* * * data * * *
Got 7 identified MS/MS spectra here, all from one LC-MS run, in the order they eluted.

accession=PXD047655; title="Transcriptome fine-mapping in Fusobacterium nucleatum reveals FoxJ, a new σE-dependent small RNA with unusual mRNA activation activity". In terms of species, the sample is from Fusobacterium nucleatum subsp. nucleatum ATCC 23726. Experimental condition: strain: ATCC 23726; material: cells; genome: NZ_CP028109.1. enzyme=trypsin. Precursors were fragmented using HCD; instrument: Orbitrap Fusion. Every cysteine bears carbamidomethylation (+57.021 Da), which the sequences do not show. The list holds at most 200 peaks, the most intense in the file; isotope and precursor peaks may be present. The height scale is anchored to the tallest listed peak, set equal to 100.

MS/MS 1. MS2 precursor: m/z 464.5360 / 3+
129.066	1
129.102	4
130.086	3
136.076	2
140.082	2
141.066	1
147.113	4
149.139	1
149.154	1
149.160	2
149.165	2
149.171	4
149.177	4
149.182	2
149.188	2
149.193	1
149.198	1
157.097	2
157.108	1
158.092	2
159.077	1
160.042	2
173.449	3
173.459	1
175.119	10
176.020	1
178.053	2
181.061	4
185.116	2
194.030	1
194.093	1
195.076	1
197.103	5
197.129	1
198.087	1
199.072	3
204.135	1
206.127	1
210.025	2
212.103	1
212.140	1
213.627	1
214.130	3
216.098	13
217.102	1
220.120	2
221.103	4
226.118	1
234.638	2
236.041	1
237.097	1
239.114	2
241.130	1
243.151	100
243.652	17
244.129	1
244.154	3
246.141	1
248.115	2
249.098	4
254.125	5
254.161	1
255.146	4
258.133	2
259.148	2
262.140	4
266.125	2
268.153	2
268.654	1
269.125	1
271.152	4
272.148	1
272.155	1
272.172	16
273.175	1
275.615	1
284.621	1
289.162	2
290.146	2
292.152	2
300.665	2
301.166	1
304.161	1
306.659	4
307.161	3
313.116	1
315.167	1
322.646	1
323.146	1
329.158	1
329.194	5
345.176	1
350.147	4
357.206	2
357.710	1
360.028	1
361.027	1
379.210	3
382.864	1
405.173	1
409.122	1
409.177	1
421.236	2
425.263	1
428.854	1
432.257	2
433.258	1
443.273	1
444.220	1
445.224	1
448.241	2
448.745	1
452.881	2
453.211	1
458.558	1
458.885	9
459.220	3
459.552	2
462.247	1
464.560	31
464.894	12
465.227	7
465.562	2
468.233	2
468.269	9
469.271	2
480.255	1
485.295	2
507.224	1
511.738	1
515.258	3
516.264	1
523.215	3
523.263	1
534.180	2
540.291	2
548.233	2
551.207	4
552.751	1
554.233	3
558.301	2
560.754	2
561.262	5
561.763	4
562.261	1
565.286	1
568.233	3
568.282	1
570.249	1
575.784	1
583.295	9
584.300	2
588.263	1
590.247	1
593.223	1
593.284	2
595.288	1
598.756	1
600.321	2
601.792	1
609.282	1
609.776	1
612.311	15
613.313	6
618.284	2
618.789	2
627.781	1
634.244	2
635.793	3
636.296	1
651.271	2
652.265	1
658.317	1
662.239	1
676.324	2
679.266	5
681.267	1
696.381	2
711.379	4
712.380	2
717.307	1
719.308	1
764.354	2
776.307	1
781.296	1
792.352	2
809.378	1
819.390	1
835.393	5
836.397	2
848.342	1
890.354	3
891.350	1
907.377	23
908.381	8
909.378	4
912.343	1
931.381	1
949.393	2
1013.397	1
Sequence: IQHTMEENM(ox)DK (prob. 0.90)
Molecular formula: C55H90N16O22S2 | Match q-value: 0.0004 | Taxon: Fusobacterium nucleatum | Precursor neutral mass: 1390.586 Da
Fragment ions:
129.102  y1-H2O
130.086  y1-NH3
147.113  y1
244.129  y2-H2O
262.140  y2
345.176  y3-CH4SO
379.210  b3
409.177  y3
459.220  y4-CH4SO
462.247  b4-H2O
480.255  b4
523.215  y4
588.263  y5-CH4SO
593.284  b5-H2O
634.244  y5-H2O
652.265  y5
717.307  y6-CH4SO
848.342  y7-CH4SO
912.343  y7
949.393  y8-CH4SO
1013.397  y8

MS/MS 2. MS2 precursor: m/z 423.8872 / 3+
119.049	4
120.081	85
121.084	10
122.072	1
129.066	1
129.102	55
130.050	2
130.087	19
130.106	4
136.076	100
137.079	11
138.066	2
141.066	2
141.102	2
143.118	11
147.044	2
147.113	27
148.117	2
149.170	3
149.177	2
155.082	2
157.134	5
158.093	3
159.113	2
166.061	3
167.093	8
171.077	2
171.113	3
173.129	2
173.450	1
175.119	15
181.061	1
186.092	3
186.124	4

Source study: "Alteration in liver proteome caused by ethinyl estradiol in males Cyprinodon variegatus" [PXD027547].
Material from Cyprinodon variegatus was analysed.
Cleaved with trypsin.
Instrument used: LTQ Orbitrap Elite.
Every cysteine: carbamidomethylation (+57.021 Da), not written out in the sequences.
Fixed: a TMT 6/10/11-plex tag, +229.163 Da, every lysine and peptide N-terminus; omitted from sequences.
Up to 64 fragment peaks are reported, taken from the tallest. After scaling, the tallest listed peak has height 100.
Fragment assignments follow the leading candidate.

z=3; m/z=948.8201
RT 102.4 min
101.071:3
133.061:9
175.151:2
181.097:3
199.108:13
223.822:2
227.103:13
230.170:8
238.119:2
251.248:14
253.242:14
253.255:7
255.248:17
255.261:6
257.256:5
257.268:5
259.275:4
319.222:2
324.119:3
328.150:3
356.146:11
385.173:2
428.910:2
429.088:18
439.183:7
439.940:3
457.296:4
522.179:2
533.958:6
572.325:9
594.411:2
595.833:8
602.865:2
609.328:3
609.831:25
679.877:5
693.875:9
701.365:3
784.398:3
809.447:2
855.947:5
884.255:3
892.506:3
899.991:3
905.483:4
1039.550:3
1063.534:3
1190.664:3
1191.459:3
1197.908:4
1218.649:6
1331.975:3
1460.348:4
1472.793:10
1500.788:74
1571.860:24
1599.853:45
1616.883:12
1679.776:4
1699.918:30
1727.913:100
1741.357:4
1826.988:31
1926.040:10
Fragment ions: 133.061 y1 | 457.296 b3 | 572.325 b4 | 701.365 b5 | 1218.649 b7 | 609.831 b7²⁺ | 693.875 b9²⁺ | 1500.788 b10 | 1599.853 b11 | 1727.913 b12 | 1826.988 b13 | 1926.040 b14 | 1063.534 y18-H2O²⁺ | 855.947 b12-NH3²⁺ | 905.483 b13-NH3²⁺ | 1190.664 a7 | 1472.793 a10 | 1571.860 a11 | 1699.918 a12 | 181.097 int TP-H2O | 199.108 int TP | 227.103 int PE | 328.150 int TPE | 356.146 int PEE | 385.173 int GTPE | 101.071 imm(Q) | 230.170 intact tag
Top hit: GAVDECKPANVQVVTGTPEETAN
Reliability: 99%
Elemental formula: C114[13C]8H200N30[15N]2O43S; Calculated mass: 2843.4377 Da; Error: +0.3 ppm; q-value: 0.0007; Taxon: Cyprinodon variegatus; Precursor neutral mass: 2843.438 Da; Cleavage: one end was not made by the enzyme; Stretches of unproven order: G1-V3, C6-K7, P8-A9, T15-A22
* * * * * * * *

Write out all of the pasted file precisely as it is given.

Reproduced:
Got 7 identified MS/MS spectra here, all from one LC-MS run, in the order they eluted.

accession=PXD047655; title="Transcriptome fine-mapping in Fusobacterium nucleatum reveals FoxJ, a new σE-dependent small RNA with unusual mRNA activation activity". In terms of species, the sample is from Fusobacterium nucleatum subsp. nucleatum ATCC 23726. Experimental condition: strain: ATCC 23726; material: cells; genome: NZ_CP028109.1. enzyme=trypsin. Precursors were fragmented using HCD; instrument: Orbitrap Fusion. Every cysteine bears carbamidomethylation (+57.021 Da), which the sequences do not show. The list holds at most 200 peaks, the most intense in the file; isotope and precursor peaks may be present. The height scale is anchored to the tallest listed peak, set equal to 100.

MS/MS 1. MS2 precursor: m/z 464.5360 / 3+
129.066	1
129.102	4
130.086	3
136.076	2
140.082	2
141.066	1
147.113	4
149.139	1
149.154	1
149.160	2
149.165	2
149.171	4
149.177	4
149.182	2
149.188	2
149.193	1
149.198	1
157.097	2
157.108	1
158.092	2
159.077	1
160.042	2
173.449	3
173.459	1
175.119	10
176.020	1
178.053	2
181.061	4
185.116	2
194.030	1
194.093	1
195.076	1
197.103	5
197.129	1
198.087	1
199.072	3
204.135	1
206.127	1
210.025	2
212.103	1
212.140	1
213.627	1
214.130	3
216.098	13
217.102	1
220.120	2
221.103	4
226.118	1
234.638	2
236.041	1
237.097	1
239.114	2
241.130	1
243.151	100
243.652	17
244.129	1
244.154	3
246.141	1
248.115	2
249.098	4
254.125	5
254.161	1
255.146	4
258.133	2
259.148	2
262.140	4
266.125	2
268.153	2
268.654	1
269.125	1
271.152	4
272.148	1
272.155	1
272.172	16
273.175	1
275.615	1
284.621	1
289.162	2
290.146	2
292.152	2
300.665	2
301.166	1
304.161	1
306.659	4
307.161	3
313.116	1
315.167	1
322.646	1
323.146	1
329.158	1
329.194	5
345.176	1
350.147	4
357.206	2
357.710	1
360.028	1
361.027	1
379.210	3
382.864	1
405.173	1
409.122	1
409.177	1
421.236	2
425.263	1
428.854	1
432.257	2
433.258	1
443.273	1
444.220	1
445.224	1
448.241	2
448.745	1
452.881	2
453.211	1
458.558	1
458.885	9
459.220	3
459.552	2
462.247	1
464.560	31
464.894	12
465.227	7
465.562	2
468.233	2
468.269	9
469.271	2
480.255	1
485.295	2
507.224	1
511.738	1
515.258	3
516.264	1
523.215	3
523.263	1
534.180	2
540.291	2
548.233	2
551.207	4
552.751	1
554.233	3
558.301	2
560.754	2
561.262	5
561.763	4
562.261	1
565.286	1
568.233	3
568.282	1
570.249	1
575.784	1
583.295	9
584.300	2
588.263	1
590.247	1
593.223	1
593.284	2
595.288	1
598.756	1
600.321	2
601.792	1
609.282	1
609.776	1
612.311	15
613.313	6
618.284	2
618.789	2
627.781	1
634.244	2
635.793	3
636.296	1
651.271	2
652.265	1
658.317	1
662.239	1
676.324	2
679.266	5
681.267	1
696.381	2
711.379	4
712.380	2
717.307	1
719.308	1
764.354	2
776.307	1
781.296	1
792.352	2
809.378	1
819.390	1
835.393	5
836.397	2
848.342	1
890.354	3
891.350	1
907.377	23
908.381	8
909.378	4
912.343	1
931.381	1
949.393	2
1013.397	1
Sequence: IQHTMEENM(ox)DK (prob. 0.90)
Molecular formula: C55H90N16O22S2 | Match q-value: 0.0004 | Taxon: Fusobacterium nucleatum | Precursor neutral mass: 1390.586 Da
Fragment ions:
129.102  y1-H2O
130.086  y1-NH3
147.113  y1
244.129  y2-H2O
262.140  y2
345.176  y3-CH4SO
379.210  b3
409.177  y3
459.220  y4-CH4SO
462.247  b4-H2O
480.255  b4
523.215  y4
588.263  y5-CH4SO
593.284  b5-H2O
634.244  y5-H2O
652.265  y5
717.307  y6-CH4SO
848.342  y7-CH4SO
912.343  y7
949.393  y8-CH4SO
1013.397  y8

MS/MS 2. MS2 precursor: m/z 423.8872 / 3+
119.049	4
120.081	85
121.084	10
122.072	1
129.066	1
129.102	55
130.050	2
130.087	19
130.106	4
136.076	100
137.079	11
138.066	2
141.066	2
141.102	2
143.118	11
147.044	2
147.113	27
148.117	2
149.170	3
149.177	2
155.082	2
157.134	5
158.093	3
159.113	2
166.061	3
167.093	8
171.077	2
171.113	3
173.129	2
173.450	1
175.119	15
181.061	1
186.092	3
186.124	4

Source study: "Alteration in liver proteome caused by ethinyl estradiol in males Cyprinodon variegatus" [PXD027547].
Material from Cyprinodon variegatus was analysed.
Cleaved with trypsin.
Instrument used: LTQ Orbitrap Elite.
Every cysteine: carbamidomethylation (+57.021 Da), not written out in the sequences.
Fixed: a TMT 6/10/11-plex tag, +229.163 Da, every lysine and peptide N-terminus; omitted from sequences.
Up to 64 fragment peaks are reported, taken from the tallest. After scaling, the tallest listed peak has height 100.
Fragment assignments follow the leading candidate.

z=3; m/z=948.8201
RT 102.4 min
101.071:3
133.061:9
175.151:2
181.097:3
199.108:13
223.822:2
227.103:13
230.170:8
238.119:2
251.248:14
253.242:14
253.255:7
255.248:17
255.261:6
257.256:5
257.268:5
259.275:4
319.222:2
324.119:3
328.150:3
356.146:11
385.173:2
428.910:2
429.088:18
439.183:7
439.940:3
457.296:4
522.179:2
533.958:6
572.325:9
594.411:2
595.833:8
602.865:2
609.328:3
609.831:25
679.877:5
693.875:9
701.365:3
784.398:3
809.447:2
855.947:5
884.255:3
892.506:3
899.991:3
905.483:4
1039.550:3
1063.534:3
1190.664:3
1191.459:3
1197.908:4
1218.649:6
1331.975:3
1460.348:4
1472.793:10
1500.788:74
1571.860:24
1599.853:45
1616.883:12
1679.776:4
1699.918:30
1727.913:100
1741.357:4
1826.988:31
1926.040:10
Fragment ions: 133.061 y1 | 457.296 b3 | 572.325 b4 | 701.365 b5 | 1218.649 b7 | 609.831 b7²⁺ | 693.875 b9²⁺ | 1500.788 b10 | 1599.853 b11 | 1727.913 b12 | 1826.988 b13 | 1926.040 b14 | 1063.534 y18-H2O²⁺ | 855.947 b12-NH3²⁺ | 905.483 b13-NH3²⁺ | 1190.664 a7 | 1472.793 a10 | 1571.860 a11 | 1699.918 a12 | 181.097 int TP-H2O | 199.108 int TP | 227.103 int PE | 328.150 int TPE | 356.146 int PEE | 385.173 int GTPE | 101.071 imm(Q) | 230.170 intact tag
Top hit: GAVDECKPANVQVVTGTPEETAN
Reliability: 99%
Elemental formula: C114[13C]8H200N30[15N]2O43S; Calculated mass: 2843.4377 Da; Error: +0.3 ppm; q-value: 0.0007; Taxon: Cyprinodon variegatus; Precursor neutral mass: 2843.438 Da; Cleavage: one end was not made by the enzyme; Stretches of unproven order: G1-V3, C6-K7, P8-A9, T15-A22